Today I submitted a form expressing my intent to graduate at the commencement ceremony in December. Upon handing over the sheet of paper, the man on the other side of the desk energetically congratulated me on my impending completion of my undergraduate career.
I smiled and thanked him, naturally.
Frank is a 29-year-old male, whom I met him behind APU’s on-campus apartments with my friend, Tara, at around 8 or 9 p.m.
“That Uber girl was totally hitting on me.”
In his mildly drunken stupor, the man crossed the street from the car that just pulled away to join Tara and I on the sidewalk. He seemed harmless enough.
Originality is an end that is seldom met, particularly in writing.
Authors, journalists, and the like can have an aspect of style and technique infused within writing. Sure, there is authenticity and a brute honesty that can come of writing. But originality? That is the finish line that writers don’t often cross – just because you can see it doesn’t mean that you’ve crossed it.
The Jordanian pilot’s plane was coming down, there was no stopping it. The month was December, and it looked as though his mission against the Islamic State would inevitably fail. His landing in Syria should have only meant that he was making his contribution to the cause of bringing down IS. He was captured quickly, most likely to be tortured and beaten. The coalition could do nothing – only wait and see what was to come of this pilot’s fate.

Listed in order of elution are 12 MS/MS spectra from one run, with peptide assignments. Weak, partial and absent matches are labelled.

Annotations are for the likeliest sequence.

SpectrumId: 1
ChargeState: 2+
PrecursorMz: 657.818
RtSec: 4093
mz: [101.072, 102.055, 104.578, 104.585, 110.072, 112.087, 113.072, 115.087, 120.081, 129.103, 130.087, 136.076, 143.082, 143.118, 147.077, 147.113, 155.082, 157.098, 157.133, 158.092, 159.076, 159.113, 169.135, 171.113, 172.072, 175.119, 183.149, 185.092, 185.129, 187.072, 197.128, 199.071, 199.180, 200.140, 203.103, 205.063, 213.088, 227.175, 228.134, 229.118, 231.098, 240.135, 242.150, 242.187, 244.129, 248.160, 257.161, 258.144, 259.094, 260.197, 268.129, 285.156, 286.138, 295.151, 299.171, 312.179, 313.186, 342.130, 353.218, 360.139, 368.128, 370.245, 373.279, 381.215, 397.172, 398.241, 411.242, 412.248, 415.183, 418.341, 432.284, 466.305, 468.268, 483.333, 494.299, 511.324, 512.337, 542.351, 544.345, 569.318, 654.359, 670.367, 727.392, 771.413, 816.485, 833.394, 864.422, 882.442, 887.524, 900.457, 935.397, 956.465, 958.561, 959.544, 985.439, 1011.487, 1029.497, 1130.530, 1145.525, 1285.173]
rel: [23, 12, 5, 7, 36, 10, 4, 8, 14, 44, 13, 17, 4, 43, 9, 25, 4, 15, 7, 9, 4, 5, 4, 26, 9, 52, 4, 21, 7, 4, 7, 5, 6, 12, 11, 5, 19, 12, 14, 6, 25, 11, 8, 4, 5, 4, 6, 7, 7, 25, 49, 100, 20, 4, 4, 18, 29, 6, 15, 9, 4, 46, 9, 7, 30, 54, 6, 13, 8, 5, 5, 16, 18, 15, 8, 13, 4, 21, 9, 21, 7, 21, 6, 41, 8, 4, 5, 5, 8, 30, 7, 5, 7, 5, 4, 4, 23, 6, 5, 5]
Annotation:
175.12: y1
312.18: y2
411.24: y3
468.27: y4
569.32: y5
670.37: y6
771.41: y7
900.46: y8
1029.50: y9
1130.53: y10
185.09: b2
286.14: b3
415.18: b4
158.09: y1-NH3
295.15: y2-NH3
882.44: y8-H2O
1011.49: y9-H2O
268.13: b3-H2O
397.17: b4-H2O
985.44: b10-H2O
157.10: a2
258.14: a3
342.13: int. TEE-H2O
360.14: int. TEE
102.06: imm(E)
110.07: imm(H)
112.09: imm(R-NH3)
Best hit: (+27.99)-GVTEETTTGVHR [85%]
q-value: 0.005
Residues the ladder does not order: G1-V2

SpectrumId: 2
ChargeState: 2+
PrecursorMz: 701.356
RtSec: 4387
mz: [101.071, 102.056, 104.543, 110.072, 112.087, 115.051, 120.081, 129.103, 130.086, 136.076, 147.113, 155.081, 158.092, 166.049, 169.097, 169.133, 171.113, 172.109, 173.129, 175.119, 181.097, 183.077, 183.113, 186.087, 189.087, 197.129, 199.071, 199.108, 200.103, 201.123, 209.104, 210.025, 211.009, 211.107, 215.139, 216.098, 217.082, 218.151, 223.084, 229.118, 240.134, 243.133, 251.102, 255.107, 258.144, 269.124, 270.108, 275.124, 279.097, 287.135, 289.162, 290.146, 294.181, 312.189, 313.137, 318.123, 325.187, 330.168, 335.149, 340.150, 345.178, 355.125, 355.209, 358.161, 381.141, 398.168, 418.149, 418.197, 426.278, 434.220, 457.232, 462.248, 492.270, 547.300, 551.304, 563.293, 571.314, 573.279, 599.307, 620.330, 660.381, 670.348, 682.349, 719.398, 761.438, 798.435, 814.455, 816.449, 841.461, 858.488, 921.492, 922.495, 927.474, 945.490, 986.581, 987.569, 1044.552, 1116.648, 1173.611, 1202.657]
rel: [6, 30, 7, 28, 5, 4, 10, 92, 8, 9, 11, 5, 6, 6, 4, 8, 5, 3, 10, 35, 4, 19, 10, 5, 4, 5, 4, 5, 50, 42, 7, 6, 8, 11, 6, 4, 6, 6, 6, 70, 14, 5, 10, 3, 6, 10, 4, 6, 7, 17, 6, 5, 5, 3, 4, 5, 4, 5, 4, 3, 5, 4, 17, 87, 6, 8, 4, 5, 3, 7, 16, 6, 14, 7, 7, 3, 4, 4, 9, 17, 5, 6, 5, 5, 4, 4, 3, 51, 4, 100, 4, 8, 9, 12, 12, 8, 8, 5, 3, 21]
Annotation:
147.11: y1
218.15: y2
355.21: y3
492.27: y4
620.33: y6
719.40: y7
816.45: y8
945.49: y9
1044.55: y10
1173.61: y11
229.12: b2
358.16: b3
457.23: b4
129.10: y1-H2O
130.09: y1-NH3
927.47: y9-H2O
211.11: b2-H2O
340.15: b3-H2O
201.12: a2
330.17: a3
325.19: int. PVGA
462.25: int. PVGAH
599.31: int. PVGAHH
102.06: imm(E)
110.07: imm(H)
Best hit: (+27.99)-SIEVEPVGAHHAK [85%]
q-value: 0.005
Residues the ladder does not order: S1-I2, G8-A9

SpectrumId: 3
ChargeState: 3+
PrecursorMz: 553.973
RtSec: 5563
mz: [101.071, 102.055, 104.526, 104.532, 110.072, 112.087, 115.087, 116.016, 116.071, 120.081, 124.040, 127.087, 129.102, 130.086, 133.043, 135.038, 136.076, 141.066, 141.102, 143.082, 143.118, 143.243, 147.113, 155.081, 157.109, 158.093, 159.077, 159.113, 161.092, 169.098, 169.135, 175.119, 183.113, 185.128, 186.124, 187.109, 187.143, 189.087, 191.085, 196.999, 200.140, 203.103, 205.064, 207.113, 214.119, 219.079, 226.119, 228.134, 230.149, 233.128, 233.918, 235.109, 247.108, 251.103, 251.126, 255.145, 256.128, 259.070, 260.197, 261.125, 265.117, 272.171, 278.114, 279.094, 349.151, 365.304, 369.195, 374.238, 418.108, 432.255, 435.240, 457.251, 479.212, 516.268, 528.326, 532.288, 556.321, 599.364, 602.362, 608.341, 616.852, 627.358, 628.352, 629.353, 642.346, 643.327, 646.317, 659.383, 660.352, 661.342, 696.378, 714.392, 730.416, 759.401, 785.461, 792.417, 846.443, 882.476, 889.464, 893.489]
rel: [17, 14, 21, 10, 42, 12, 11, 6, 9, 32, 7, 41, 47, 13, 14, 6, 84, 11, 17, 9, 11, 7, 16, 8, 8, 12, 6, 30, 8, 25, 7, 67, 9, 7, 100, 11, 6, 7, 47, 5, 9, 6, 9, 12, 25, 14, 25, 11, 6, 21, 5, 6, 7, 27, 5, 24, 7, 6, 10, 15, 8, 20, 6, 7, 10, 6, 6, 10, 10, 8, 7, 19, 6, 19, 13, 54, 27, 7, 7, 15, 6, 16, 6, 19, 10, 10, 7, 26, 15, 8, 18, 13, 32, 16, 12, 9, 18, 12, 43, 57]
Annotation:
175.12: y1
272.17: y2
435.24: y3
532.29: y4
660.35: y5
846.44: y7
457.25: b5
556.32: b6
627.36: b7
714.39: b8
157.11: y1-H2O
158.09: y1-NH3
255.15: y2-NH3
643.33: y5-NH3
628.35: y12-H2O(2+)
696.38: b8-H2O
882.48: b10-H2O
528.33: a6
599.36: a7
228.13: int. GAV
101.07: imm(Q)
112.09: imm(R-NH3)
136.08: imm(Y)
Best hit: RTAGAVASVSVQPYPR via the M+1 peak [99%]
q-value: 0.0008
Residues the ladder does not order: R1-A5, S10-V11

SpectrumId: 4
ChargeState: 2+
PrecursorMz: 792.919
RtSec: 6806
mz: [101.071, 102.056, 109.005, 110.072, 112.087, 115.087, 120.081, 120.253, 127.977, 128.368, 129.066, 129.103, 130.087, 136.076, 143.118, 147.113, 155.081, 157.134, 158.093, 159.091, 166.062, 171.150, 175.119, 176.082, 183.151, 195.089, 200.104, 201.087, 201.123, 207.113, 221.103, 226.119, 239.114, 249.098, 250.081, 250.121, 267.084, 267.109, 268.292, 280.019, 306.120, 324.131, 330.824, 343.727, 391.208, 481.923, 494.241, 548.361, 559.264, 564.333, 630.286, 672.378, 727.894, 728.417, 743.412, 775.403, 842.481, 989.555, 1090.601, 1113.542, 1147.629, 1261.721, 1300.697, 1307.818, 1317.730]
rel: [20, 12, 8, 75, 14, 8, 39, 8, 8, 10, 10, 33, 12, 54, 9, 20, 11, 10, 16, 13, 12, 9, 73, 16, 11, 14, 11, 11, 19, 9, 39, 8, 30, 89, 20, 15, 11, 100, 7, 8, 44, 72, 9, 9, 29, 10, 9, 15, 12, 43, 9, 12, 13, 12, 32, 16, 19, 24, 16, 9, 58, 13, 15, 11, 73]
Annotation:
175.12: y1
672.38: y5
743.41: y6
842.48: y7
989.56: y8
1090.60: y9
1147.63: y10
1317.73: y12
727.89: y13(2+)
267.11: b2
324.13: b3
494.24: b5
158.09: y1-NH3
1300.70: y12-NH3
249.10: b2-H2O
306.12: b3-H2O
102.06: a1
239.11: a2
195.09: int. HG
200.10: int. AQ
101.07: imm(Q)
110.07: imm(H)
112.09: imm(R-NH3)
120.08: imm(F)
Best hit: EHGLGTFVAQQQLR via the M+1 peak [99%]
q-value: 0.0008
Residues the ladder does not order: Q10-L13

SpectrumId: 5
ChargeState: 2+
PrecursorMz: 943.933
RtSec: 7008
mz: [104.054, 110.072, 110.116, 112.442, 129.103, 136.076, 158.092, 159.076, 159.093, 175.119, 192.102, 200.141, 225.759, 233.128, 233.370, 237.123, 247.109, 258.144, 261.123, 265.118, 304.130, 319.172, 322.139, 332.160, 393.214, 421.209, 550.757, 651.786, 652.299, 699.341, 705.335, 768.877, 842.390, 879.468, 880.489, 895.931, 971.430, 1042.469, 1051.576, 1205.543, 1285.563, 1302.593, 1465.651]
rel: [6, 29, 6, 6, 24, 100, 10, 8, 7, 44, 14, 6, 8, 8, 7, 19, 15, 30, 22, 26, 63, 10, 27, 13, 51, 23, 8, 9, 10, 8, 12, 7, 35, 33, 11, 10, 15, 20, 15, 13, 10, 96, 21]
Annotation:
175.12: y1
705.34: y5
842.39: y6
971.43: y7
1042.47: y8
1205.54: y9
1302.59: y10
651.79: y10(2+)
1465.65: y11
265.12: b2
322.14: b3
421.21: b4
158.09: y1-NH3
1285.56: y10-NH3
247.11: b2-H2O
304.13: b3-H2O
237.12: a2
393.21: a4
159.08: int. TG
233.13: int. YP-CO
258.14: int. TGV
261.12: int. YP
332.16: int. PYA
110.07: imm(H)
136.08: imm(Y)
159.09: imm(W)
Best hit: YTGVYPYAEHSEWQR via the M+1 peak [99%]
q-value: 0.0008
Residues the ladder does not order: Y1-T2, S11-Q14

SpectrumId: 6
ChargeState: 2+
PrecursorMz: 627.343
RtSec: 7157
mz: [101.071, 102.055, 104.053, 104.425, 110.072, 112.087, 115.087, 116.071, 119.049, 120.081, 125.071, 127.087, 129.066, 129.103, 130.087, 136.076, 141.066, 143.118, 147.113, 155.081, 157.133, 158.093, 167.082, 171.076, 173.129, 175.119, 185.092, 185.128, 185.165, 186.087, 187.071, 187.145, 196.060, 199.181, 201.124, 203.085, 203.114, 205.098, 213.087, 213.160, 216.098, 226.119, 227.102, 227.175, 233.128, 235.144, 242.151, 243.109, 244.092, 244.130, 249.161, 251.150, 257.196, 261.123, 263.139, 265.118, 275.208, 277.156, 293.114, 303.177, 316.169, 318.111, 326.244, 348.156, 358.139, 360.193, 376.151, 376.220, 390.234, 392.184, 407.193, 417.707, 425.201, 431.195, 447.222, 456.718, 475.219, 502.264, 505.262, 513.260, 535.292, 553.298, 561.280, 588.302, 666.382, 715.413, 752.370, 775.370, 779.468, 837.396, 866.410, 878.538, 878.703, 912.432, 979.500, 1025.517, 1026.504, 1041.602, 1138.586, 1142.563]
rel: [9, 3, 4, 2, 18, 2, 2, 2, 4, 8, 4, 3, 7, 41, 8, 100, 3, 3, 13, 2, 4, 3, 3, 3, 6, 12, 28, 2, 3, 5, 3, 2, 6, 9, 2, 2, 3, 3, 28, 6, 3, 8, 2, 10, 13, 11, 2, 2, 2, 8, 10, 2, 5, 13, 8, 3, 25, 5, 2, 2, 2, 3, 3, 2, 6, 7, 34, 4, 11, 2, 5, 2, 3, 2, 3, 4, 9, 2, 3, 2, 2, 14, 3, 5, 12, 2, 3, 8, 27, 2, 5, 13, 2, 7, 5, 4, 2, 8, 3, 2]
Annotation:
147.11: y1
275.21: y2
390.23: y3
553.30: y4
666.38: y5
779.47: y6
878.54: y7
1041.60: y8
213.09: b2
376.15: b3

The only sound audible is the quick click-clack of my fingers striking the keyboard of the laptop in front of me, with the occasional flip of the glossy textbook page. He sits across from me, silent in whatever productivity he manages to convince me that he is doing.
I like that we can sit in silence. There is a particular extent of beauty that comes from two people not needing to speak aloud to enjoy each other’s company. It is comfortable with him. I am comfortable.